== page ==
The Federal Correctional Institution at Dublin, California, about 20 miles southwest of Oakland, has had its share of publicity since it opened in 1974. Publishing heir-turned-bankrobbing-militant Patty Hearst did time there, as did “Hollywood Madam” Heidi Fleiss, as well as actresses Felicity Huffman and Lori Loughlin after pleading guilty to a college admissions bribery scandal.
On September 29, 2021, the prison was back in the news, after Warden Ray J. Garcia, 54, was charged with sexually abusing an unnamed prisoner at the facility.
According to a complaint filed by the U.S. Attorney’s office, Garcia groped and digitally penetrated the female prisoner, and when she pushed his hand away, he took her hand and put it on his genitals. The complaint also alleges a variety of other misbehaviors, including forcing female prisoners to strip and pose for nude photos he took of them, as well as showing them photos of his genitals.
Though some of this behavior might not rise to the level of a felony in other circumstances, the legal framework of the warden-prisoner relationship imposes serious consequences for Garcia—consequences of which he was apparently aware because he allegedly warned his victim that he was “close friends” with the person responsible for investigating official misconduct and therefore “could not be fired,” according to a press release from the U.S. Department of Justice.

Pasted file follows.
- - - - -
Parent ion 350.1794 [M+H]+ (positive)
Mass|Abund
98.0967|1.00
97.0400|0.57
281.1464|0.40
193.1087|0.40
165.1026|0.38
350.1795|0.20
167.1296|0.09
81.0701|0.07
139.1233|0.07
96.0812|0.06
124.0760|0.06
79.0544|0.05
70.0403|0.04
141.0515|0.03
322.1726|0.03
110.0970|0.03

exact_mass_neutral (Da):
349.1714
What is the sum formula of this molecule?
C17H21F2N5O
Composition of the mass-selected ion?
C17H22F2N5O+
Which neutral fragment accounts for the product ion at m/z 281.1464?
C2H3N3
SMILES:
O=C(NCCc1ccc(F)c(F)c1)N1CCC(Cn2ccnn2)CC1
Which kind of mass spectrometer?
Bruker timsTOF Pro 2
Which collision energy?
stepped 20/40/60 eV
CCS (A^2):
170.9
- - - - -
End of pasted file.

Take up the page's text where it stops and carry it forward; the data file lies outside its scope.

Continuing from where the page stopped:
Giving the lie to that assertion, Garcia was placed on administrative leave in July 2021 while an investigation was completed, after which he was arrested. He is currently being held without bail on a charge of sexual abuse of a ward. He faces 15 years in prison if convicted.
This is not the first incidence of sexual impropriety alleged to have occurred at Dublin in recent years. In 2019, a female prisoner sued, alleging that a guard repeatedly sexually assaulted her. Though prison officials deny these charges, they admit that in 2020 guard Ross Klinger sexually abused two prisoners over a period of several months. Charges have been filed in that case as well.
The scandals are just the latest problems to dog the beleaguered Federal Bureau of Prisons (BOP), which has long been plagued by mismanagement, incompetence, and abuse. Chronic staff shortages have made it nearly impossible to address systemic difficulties or respond to new crises. These problems were highlighted during the COVID-19 pandemic as BOP struggled with high infection rates and deaths among staff and prisoners alike.
Just as BOP has thus far failed to put forth any policy initiative designed to address these system-wide problems, it has not yet announced any effort aimed at ensuring that more prisoners at Dublin do not suffer sexual abuse.
Sources: U.S. Department of Justice, ABC News, Los Angeles Times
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